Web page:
JAN 07, 2008
Researchers in France recently described an atypical form of superficial herpetic epithelial keratitis which they termed archipelago keratitis because it is composed of several small foci of corneal ulcerations disposed in a radial centripetal fashion originating from the limbus. They conclude that archipelago keratitis may represent a distinct form of recurrent herpetic epithelial keratitis.
All six patients described had a past history of herpetic epithelial keratitis, herpetic vesicles on the ipsilateral lid or both. Polymerase chain reaction-based screening for herpes simplex virus 1 and 2 in corneal scrapings demonstrated positive results in two patients. In vivo corneal confocal microscopy revealed focal areas of hyperreflective epithelial cells and hyperreflective subepithelial dendritic structures overlying activated keratocytes. All the patients improved with oral valacyclovir treatment followed by topical steroid therapy.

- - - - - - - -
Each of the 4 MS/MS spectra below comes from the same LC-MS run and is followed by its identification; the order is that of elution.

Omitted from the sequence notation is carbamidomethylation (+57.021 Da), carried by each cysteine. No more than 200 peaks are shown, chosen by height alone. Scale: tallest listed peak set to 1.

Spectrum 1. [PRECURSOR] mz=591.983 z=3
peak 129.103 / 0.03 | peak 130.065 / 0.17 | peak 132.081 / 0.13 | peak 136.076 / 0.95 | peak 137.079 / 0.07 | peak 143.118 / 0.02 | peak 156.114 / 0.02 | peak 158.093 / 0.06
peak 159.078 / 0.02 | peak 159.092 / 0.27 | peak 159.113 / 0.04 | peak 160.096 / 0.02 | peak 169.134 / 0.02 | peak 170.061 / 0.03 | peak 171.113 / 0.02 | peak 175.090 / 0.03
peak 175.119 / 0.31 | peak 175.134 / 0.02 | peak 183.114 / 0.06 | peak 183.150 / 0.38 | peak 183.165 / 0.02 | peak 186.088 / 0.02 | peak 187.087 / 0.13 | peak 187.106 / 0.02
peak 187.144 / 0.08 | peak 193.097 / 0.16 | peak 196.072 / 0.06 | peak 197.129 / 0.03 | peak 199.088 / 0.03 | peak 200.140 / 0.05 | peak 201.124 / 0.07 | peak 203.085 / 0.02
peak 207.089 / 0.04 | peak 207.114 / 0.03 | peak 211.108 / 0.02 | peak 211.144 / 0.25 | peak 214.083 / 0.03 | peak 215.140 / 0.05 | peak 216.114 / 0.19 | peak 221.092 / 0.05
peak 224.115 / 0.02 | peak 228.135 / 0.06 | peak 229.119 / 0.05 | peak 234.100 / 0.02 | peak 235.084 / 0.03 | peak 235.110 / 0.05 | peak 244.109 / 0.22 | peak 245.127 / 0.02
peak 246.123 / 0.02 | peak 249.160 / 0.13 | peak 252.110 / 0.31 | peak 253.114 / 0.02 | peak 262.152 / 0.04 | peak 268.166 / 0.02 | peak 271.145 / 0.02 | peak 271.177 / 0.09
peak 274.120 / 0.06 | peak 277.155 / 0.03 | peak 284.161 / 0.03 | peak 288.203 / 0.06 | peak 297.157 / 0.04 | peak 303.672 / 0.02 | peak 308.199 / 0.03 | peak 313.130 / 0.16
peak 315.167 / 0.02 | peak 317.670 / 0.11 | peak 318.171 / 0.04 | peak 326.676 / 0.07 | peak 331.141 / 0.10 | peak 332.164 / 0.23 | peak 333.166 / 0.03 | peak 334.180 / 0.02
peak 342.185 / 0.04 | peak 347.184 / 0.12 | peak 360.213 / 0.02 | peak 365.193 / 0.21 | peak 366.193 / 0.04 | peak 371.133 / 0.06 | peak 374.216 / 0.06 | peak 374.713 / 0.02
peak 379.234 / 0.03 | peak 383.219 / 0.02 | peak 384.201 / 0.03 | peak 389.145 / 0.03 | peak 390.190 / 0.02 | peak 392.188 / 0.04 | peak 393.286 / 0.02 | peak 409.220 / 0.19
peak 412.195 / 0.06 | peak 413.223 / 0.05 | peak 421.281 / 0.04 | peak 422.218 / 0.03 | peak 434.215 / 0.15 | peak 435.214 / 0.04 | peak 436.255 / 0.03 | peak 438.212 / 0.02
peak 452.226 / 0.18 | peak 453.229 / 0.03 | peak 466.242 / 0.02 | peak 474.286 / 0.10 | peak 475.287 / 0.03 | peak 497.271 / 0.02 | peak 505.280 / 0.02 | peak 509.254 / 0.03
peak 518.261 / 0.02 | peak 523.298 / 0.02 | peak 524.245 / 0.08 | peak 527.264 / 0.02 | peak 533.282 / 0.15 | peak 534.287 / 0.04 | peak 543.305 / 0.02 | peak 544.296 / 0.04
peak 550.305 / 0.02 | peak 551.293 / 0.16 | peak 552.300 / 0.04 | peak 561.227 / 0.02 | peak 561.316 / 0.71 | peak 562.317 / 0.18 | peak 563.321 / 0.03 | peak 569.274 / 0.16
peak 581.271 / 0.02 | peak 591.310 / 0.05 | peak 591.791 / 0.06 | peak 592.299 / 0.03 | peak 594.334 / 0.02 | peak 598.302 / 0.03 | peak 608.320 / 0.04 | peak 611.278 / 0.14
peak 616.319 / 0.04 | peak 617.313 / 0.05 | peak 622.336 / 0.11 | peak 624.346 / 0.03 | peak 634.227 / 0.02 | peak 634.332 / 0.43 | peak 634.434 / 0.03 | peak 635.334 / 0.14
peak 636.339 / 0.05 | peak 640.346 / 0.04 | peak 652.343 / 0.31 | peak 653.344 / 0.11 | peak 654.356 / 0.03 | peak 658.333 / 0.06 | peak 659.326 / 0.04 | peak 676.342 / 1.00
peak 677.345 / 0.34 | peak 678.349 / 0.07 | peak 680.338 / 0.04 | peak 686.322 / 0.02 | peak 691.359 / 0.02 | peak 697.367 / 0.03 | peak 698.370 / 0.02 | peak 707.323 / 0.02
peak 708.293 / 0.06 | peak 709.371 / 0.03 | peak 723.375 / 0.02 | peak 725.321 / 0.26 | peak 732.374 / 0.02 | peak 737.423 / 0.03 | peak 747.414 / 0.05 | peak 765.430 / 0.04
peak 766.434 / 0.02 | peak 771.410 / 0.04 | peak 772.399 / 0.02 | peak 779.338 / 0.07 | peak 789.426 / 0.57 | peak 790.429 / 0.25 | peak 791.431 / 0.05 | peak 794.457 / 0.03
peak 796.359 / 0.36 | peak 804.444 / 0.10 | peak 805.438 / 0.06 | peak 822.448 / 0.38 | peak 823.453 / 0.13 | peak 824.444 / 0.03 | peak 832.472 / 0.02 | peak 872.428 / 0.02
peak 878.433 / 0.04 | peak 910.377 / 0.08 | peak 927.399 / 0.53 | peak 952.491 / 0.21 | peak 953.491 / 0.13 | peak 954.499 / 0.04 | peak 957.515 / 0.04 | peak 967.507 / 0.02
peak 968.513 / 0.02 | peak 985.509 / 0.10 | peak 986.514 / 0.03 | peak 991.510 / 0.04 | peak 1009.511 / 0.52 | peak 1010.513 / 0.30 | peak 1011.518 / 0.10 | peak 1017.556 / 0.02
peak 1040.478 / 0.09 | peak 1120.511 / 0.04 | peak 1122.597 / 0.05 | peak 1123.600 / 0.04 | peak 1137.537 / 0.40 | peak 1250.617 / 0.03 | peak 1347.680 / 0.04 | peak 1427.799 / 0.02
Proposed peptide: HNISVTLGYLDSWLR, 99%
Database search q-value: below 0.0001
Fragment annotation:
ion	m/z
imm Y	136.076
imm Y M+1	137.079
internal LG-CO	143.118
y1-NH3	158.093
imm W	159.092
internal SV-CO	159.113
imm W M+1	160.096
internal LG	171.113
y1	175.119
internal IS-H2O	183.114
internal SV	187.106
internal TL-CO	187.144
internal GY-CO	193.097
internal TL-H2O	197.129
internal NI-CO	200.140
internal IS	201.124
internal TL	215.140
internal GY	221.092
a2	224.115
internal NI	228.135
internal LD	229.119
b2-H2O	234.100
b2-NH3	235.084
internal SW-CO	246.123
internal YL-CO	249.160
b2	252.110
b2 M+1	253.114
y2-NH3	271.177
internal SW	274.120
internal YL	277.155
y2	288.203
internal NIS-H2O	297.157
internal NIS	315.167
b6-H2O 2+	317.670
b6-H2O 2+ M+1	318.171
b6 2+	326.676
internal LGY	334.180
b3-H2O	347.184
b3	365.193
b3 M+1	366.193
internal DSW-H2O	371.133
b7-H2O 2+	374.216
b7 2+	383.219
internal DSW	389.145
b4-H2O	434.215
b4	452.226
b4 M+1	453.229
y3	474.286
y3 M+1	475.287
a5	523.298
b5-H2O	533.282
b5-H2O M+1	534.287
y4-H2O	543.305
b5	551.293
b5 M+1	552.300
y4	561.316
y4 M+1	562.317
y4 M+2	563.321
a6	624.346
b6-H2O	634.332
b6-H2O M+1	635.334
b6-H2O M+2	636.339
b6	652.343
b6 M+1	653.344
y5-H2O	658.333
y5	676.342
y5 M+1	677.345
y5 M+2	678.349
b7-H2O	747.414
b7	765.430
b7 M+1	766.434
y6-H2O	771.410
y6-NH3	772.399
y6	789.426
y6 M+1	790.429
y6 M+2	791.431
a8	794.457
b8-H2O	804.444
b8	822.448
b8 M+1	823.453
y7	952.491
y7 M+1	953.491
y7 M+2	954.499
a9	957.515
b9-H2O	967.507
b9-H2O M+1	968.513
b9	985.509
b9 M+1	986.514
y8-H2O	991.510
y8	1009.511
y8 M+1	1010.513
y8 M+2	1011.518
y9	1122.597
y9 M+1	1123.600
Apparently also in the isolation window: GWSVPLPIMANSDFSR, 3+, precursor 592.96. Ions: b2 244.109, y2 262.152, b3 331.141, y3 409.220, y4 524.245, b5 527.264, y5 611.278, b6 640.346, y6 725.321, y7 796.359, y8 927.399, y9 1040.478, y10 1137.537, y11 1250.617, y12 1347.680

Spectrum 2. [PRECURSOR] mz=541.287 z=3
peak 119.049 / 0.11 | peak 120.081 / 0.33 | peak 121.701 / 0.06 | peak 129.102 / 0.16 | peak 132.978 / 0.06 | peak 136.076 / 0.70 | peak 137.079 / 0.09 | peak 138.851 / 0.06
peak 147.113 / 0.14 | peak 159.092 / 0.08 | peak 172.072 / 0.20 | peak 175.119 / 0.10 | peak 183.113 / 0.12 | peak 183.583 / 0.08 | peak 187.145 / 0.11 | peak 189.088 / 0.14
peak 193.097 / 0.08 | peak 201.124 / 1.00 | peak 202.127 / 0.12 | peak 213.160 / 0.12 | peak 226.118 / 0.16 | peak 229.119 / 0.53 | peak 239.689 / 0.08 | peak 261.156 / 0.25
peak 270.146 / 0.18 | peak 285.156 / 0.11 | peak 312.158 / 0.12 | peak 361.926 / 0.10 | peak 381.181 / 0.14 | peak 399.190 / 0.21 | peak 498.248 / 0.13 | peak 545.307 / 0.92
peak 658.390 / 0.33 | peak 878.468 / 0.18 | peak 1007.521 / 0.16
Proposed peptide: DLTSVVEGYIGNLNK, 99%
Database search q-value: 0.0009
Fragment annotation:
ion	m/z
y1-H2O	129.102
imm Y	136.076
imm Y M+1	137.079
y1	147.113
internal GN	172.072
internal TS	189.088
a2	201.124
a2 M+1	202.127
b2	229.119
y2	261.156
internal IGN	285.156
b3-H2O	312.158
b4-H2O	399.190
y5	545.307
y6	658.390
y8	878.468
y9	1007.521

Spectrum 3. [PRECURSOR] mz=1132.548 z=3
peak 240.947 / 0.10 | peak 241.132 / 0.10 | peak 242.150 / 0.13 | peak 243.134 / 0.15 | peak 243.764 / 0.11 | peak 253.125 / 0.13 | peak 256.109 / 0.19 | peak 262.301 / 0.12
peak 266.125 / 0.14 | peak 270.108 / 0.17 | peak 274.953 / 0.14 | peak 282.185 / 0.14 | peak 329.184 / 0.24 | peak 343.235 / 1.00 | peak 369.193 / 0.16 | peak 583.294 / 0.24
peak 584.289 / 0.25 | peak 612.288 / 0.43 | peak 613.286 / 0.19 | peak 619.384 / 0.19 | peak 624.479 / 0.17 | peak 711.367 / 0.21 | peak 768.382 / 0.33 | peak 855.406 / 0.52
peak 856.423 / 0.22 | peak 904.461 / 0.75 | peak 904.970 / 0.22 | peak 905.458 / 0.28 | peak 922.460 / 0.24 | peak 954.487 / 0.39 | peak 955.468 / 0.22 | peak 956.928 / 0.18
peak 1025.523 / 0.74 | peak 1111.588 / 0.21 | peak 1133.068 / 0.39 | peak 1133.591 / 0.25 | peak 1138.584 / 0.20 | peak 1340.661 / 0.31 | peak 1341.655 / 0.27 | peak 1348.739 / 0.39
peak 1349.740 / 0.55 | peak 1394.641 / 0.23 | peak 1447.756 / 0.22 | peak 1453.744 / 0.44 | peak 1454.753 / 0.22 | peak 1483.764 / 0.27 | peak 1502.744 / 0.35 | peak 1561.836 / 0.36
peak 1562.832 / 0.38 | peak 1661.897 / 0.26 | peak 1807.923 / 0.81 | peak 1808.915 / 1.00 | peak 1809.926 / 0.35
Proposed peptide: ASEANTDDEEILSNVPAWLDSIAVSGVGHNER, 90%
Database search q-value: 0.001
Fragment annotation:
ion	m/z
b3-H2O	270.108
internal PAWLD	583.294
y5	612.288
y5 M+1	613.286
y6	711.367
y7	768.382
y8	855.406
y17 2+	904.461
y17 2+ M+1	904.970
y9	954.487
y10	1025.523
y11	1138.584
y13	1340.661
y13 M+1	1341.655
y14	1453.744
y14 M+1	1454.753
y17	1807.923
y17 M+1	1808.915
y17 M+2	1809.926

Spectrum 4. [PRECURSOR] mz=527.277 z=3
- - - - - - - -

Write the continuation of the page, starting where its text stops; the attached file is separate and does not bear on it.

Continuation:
Researchers suspect archipelago keratitis may arise from centripetal progression of marginal herpetic epithelial keratitis. This clinical pattern may be the result of the migration of limbal stem cells across the herpetic epithelial keratitis marginal ulcer, resulting in herpetic epithelial keratitis dissemination toward the center of the cornea.